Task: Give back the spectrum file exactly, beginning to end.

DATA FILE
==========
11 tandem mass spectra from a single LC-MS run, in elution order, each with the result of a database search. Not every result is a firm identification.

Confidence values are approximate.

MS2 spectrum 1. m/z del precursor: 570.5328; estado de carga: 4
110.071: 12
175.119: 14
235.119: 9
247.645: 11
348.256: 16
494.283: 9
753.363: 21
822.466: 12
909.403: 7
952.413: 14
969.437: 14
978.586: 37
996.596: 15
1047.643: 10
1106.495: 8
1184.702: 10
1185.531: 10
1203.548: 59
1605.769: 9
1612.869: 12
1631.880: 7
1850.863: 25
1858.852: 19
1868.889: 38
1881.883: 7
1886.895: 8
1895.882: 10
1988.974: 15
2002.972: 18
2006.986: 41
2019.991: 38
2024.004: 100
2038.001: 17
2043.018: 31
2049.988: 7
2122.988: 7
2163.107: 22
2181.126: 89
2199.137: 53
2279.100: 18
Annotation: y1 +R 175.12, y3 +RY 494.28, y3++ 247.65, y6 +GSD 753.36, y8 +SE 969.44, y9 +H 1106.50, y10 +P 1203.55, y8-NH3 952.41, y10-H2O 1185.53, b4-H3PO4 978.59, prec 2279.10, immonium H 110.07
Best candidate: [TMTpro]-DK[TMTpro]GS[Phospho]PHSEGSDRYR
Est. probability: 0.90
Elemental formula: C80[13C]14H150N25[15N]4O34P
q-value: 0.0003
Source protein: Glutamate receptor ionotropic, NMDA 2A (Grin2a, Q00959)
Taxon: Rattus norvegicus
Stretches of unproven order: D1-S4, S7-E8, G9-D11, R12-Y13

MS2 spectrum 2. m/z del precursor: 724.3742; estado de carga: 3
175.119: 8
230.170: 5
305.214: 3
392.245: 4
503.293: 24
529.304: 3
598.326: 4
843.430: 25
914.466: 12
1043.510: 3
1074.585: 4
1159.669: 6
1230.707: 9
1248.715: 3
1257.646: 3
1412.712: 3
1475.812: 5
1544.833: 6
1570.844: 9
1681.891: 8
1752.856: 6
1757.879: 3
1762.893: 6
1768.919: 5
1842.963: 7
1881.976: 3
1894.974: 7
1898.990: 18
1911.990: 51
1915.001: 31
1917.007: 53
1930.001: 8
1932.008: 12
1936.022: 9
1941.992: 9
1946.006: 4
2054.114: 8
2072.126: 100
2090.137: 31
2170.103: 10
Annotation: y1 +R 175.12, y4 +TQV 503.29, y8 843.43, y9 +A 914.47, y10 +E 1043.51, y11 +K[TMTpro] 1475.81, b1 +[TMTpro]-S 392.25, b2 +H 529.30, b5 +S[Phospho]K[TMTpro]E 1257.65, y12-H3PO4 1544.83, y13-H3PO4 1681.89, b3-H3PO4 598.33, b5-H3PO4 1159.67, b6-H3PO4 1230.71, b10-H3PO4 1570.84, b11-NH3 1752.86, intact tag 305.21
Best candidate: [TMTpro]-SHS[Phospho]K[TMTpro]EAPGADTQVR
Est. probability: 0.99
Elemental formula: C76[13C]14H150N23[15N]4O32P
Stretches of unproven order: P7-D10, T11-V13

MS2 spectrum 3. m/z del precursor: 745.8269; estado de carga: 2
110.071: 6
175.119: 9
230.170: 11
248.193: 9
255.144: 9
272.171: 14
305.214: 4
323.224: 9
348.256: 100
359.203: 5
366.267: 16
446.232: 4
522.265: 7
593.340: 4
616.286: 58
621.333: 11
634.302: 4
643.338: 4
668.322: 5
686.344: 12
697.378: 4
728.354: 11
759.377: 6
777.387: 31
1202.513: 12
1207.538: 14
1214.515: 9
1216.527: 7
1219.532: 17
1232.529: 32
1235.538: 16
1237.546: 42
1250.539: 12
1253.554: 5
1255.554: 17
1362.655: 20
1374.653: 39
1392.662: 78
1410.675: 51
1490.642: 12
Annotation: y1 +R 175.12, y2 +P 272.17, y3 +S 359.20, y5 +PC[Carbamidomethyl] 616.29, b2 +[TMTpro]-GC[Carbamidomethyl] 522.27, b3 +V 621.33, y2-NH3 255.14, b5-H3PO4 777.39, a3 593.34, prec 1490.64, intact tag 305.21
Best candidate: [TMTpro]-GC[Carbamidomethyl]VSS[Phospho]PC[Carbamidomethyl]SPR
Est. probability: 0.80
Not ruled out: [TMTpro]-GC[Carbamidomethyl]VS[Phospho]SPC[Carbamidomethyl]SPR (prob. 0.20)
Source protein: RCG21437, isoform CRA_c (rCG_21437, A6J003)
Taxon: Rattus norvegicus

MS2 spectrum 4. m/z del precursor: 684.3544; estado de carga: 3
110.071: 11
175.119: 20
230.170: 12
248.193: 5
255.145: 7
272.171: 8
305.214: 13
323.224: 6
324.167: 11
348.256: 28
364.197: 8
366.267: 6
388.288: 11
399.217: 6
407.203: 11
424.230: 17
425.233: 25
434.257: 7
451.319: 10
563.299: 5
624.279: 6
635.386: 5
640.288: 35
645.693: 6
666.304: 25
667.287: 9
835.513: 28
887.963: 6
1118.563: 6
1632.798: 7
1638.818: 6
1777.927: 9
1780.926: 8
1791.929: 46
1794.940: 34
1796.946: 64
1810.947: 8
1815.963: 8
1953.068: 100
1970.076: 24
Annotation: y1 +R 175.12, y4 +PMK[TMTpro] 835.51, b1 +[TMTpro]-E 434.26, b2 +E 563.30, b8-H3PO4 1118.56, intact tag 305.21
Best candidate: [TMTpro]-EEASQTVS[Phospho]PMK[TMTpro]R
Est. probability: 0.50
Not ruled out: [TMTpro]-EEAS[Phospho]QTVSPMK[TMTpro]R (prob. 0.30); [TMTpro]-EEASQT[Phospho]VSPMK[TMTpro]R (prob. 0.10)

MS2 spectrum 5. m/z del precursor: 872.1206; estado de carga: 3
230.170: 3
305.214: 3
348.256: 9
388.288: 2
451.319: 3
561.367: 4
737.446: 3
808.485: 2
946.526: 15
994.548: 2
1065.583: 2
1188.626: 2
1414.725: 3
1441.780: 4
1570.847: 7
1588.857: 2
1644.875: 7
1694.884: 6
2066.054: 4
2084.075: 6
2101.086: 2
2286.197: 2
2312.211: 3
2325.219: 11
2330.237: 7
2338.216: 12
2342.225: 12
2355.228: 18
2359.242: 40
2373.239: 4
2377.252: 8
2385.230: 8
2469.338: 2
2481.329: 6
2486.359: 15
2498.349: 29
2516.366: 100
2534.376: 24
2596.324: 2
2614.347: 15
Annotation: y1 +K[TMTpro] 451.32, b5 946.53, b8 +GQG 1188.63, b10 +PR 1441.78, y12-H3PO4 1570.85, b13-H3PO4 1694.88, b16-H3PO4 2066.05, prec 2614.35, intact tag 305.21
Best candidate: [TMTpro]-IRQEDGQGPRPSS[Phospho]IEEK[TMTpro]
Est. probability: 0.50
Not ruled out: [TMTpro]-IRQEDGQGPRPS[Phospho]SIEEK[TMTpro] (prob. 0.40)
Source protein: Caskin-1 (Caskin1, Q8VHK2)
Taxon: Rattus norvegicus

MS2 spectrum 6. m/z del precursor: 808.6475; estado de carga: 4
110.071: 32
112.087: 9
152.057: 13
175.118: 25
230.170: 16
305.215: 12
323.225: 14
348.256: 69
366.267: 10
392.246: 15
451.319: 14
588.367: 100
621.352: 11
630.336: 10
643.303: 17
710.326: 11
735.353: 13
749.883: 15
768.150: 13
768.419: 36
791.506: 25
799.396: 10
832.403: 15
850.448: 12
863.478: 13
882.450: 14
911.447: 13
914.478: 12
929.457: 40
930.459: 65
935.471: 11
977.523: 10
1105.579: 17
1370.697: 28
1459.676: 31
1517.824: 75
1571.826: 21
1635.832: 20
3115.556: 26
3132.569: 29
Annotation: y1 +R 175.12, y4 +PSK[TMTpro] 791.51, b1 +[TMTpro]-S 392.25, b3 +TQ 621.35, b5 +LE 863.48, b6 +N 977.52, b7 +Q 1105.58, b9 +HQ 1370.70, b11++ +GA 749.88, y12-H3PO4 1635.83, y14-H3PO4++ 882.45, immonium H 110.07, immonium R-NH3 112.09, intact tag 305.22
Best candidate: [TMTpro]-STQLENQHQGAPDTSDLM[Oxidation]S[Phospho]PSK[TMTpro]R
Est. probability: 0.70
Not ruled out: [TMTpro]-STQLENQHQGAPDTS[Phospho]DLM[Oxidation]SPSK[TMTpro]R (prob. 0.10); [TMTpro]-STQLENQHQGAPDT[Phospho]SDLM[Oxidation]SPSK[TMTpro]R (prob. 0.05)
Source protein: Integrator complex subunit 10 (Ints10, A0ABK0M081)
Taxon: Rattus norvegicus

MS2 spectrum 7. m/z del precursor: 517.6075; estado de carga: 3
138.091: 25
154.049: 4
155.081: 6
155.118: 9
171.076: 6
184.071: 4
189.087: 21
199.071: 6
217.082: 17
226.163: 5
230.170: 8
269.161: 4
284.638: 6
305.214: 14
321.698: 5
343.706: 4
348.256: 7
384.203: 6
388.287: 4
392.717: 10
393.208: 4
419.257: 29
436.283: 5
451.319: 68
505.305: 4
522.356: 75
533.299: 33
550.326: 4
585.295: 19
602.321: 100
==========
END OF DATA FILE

11 tandem mass spectra from a single LC-MS run, in elution order, each with the result of a database search. Not every result is a firm identification.

Confidence values are approximate.

MS2 spectrum 1. m/z del precursor: 570.5328; estado de carga: 4
110.071: 12
175.119: 14
235.119: 9
247.645: 11
348.256: 16
494.283: 9
753.363: 21
822.466: 12
909.403: 7
952.413: 14
969.437: 14
978.586: 37
996.596: 15
1047.643: 10
1106.495: 8
1184.702: 10
1185.531: 10
1203.548: 59
1605.769: 9
1612.869: 12
1631.880: 7
1850.863: 25
1858.852: 19
1868.889: 38
1881.883: 7
1886.895: 8
1895.882: 10
1988.974: 15
2002.972: 18
2006.986: 41
2019.991: 38
2024.004: 100
2038.001: 17
2043.018: 31
2049.988: 7
2122.988: 7
2163.107: 22
2181.126: 89
2199.137: 53
2279.100: 18
Annotation: y1 +R 175.12, y3 +RY 494.28, y3++ 247.65, y6 +GSD 753.36, y8 +SE 969.44, y9 +H 1106.50, y10 +P 1203.55, y8-NH3 952.41, y10-H2O 1185.53, b4-H3PO4 978.59, prec 2279.10, immonium H 110.07
Best candidate: [TMTpro]-DK[TMTpro]GS[Phospho]PHSEGSDRYR
Est. probability: 0.90
Elemental formula: C80[13C]14H150N25[15N]4O34P
q-value: 0.0003
Source protein: Glutamate receptor ionotropic, NMDA 2A (Grin2a, Q00959)
Taxon: Rattus norvegicus
Stretches of unproven order: D1-S4, S7-E8, G9-D11, R12-Y13

MS2 spectrum 2. m/z del precursor: 724.3742; estado de carga: 3
175.119: 8
230.170: 5
305.214: 3
392.245: 4
503.293: 24
529.304: 3
598.326: 4
843.430: 25
914.466: 12
1043.510: 3
1074.585: 4
1159.669: 6
1230.707: 9
1248.715: 3
1257.646: 3
1412.712: 3
1475.812: 5
1544.833: 6
1570.844: 9
1681.891: 8
1752.856: 6
1757.879: 3
1762.893: 6
1768.919: 5
1842.963: 7
1881.976: 3
1894.974: 7
1898.990: 18
1911.990: 51
1915.001: 31
1917.007: 53
1930.001: 8
1932.008: 12
1936.022: 9
1941.992: 9
1946.006: 4
2054.114: 8
2072.126: 100
2090.137: 31
2170.103: 10
Annotation: y1 +R 175.12, y4 +TQV 503.29, y8 843.43, y9 +A 914.47, y10 +E 1043.51, y11 +K[TMTpro] 1475.81, b1 +[TMTpro]-S 392.25, b2 +H 529.30, b5 +S[Phospho]K[TMTpro]E 1257.65, y12-H3PO4 1544.83, y13-H3PO4 1681.89, b3-H3PO4 598.33, b5-H3PO4 1159.67, b6-H3PO4 1230.71, b10-H3PO4 1570.84, b11-NH3 1752.86, intact tag 305.21
Best candidate: [TMTpro]-SHS[Phospho]K[TMTpro]EAPGADTQVR
Est. probability: 0.99
Elemental formula: C76[13C]14H150N23[15N]4O32P
Stretches of unproven order: P7-D10, T11-V13

MS2 spectrum 3. m/z del precursor: 745.8269; estado de carga: 2
110.071: 6
175.119: 9
230.170: 11
248.193: 9
255.144: 9
272.171: 14
305.214: 4
323.224: 9
348.256: 100
359.203: 5
366.267: 16
446.232: 4
522.265: 7
593.340: 4
616.286: 58
621.333: 11
634.302: 4
643.338: 4
668.322: 5
686.344: 12
697.378: 4
728.354: 11
759.377: 6
777.387: 31
1202.513: 12
1207.538: 14
1214.515: 9
1216.527: 7
1219.532: 17
1232.529: 32
1235.538: 16
1237.546: 42
1250.539: 12
1253.554: 5
1255.554: 17
1362.655: 20
1374.653: 39
1392.662: 78
1410.675: 51
1490.642: 12
Annotation: y1 +R 175.12, y2 +P 272.17, y3 +S 359.20, y5 +PC[Carbamidomethyl] 616.29, b2 +[TMTpro]-GC[Carbamidomethyl] 522.27, b3 +V 621.33, y2-NH3 255.14, b5-H3PO4 777.39, a3 593.34, prec 1490.64, intact tag 305.21
Best candidate: [TMTpro]-GC[Carbamidomethyl]VSS[Phospho]PC[Carbamidomethyl]SPR
Est. probability: 0.80
Not ruled out: [TMTpro]-GC[Carbamidomethyl]VS[Phospho]SPC[Carbamidomethyl]SPR (prob. 0.20)
Source protein: RCG21437, isoform CRA_c (rCG_21437, A6J003)
Taxon: Rattus norvegicus

MS2 spectrum 4. m/z del precursor: 684.3544; estado de carga: 3
110.071: 11
175.119: 20
230.170: 12
248.193: 5
255.145: 7
272.171: 8
305.214: 13
323.224: 6
324.167: 11
348.256: 28
364.197: 8
366.267: 6
388.288: 11
399.217: 6
407.203: 11
424.230: 17
425.233: 25
434.257: 7
451.319: 10
563.299: 5
624.279: 6
635.386: 5
640.288: 35
645.693: 6
666.304: 25
667.287: 9
835.513: 28
887.963: 6
1118.563: 6
1632.798: 7
1638.818: 6
1777.927: 9
1780.926: 8
1791.929: 46
1794.940: 34
1796.946: 64
1810.947: 8
1815.963: 8
1953.068: 100
1970.076: 24
Annotation: y1 +R 175.12, y4 +PMK[TMTpro] 835.51, b1 +[TMTpro]-E 434.26, b2 +E 563.30, b8-H3PO4 1118.56, intact tag 305.21
Best candidate: [TMTpro]-EEASQTVS[Phospho]PMK[TMTpro]R
Est. probability: 0.50
Not ruled out: [TMTpro]-EEAS[Phospho]QTVSPMK[TMTpro]R (prob. 0.30); [TMTpro]-EEASQT[Phospho]VSPMK[TMTpro]R (prob. 0.10)

MS2 spectrum 5. m/z del precursor: 872.1206; estado de carga: 3
230.170: 3
305.214: 3
348.256: 9
388.288: 2
451.319: 3
561.367: 4
737.446: 3
808.485: 2
946.526: 15
994.548: 2
1065.583: 2
1188.626: 2
1414.725: 3
1441.780: 4
1570.847: 7
1588.857: 2
1644.875: 7
1694.884: 6
2066.054: 4
2084.075: 6
2101.086: 2
2286.197: 2
2312.211: 3
2325.219: 11
2330.237: 7
2338.216: 12
2342.225: 12
2355.228: 18
2359.242: 40
2373.239: 4
2377.252: 8
2385.230: 8
2469.338: 2
2481.329: 6
2486.359: 15
2498.349: 29
2516.366: 100
2534.376: 24
2596.324: 2
2614.347: 15
Annotation: y1 +K[TMTpro] 451.32, b5 946.53, b8 +GQG 1188.63, b10 +PR 1441.78, y12-H3PO4 1570.85, b13-H3PO4 1694.88, b16-H3PO4 2066.05, prec 2614.35, intact tag 305.21
Best candidate: [TMTpro]-IRQEDGQGPRPSS[Phospho]IEEK[TMTpro]
Est. probability: 0.50
Not ruled out: [TMTpro]-IRQEDGQGPRPS[Phospho]SIEEK[TMTpro] (prob. 0.40)
Source protein: Caskin-1 (Caskin1, Q8VHK2)
Taxon: Rattus norvegicus

MS2 spectrum 6. m/z del precursor: 808.6475; estado de carga: 4
110.071: 32
112.087: 9
152.057: 13
175.118: 25
230.170: 16
305.215: 12
323.225: 14
348.256: 69
366.267: 10
392.246: 15
451.319: 14
588.367: 100
621.352: 11
630.336: 10
643.303: 17
710.326: 11
735.353: 13
749.883: 15
768.150: 13
768.419: 36
791.506: 25
799.396: 10
832.403: 15
850.448: 12
863.478: 13
882.450: 14
911.447: 13
914.478: 12
929.457: 40
930.459: 65
935.471: 11
977.523: 10
1105.579: 17
1370.697: 28
1459.676: 31
1517.824: 75
1571.826: 21
1635.832: 20
3115.556: 26
3132.569: 29
Annotation: y1 +R 175.12, y4 +PSK[TMTpro] 791.51, b1 +[TMTpro]-S 392.25, b3 +TQ 621.35, b5 +LE 863.48, b6 +N 977.52, b7 +Q 1105.58, b9 +HQ 1370.70, b11++ +GA 749.88, y12-H3PO4 1635.83, y14-H3PO4++ 882.45, immonium H 110.07, immonium R-NH3 112.09, intact tag 305.22
Best candidate: [TMTpro]-STQLENQHQGAPDTSDLM[Oxidation]S[Phospho]PSK[TMTpro]R
Est. probability: 0.70
Not ruled out: [TMTpro]-STQLENQHQGAPDTS[Phospho]DLM[Oxidation]SPSK[TMTpro]R (prob. 0.10); [TMTpro]-STQLENQHQGAPDT[Phospho]SDLM[Oxidation]SPSK[TMTpro]R (prob. 0.05)
Source protein: Integrator complex subunit 10 (Ints10, A0ABK0M081)
Taxon: Rattus norvegicus

MS2 spectrum 7. m/z del precursor: 517.6075; estado de carga: 3
138.091: 25
154.049: 4
155.081: 6
155.118: 9
171.076: 6
184.071: 4
189.087: 21
199.071: 6
217.082: 17
226.163: 5
230.170: 8
269.161: 4
284.638: 6
305.214: 14
321.698: 5
343.706: 4
348.256: 7
384.203: 6
388.287: 4
392.717: 10
393.208: 4
419.257: 29
436.283: 5
451.319: 68
505.305: 4
522.356: 75
533.299: 33
550.326: 4
585.295: 19
602.321: 100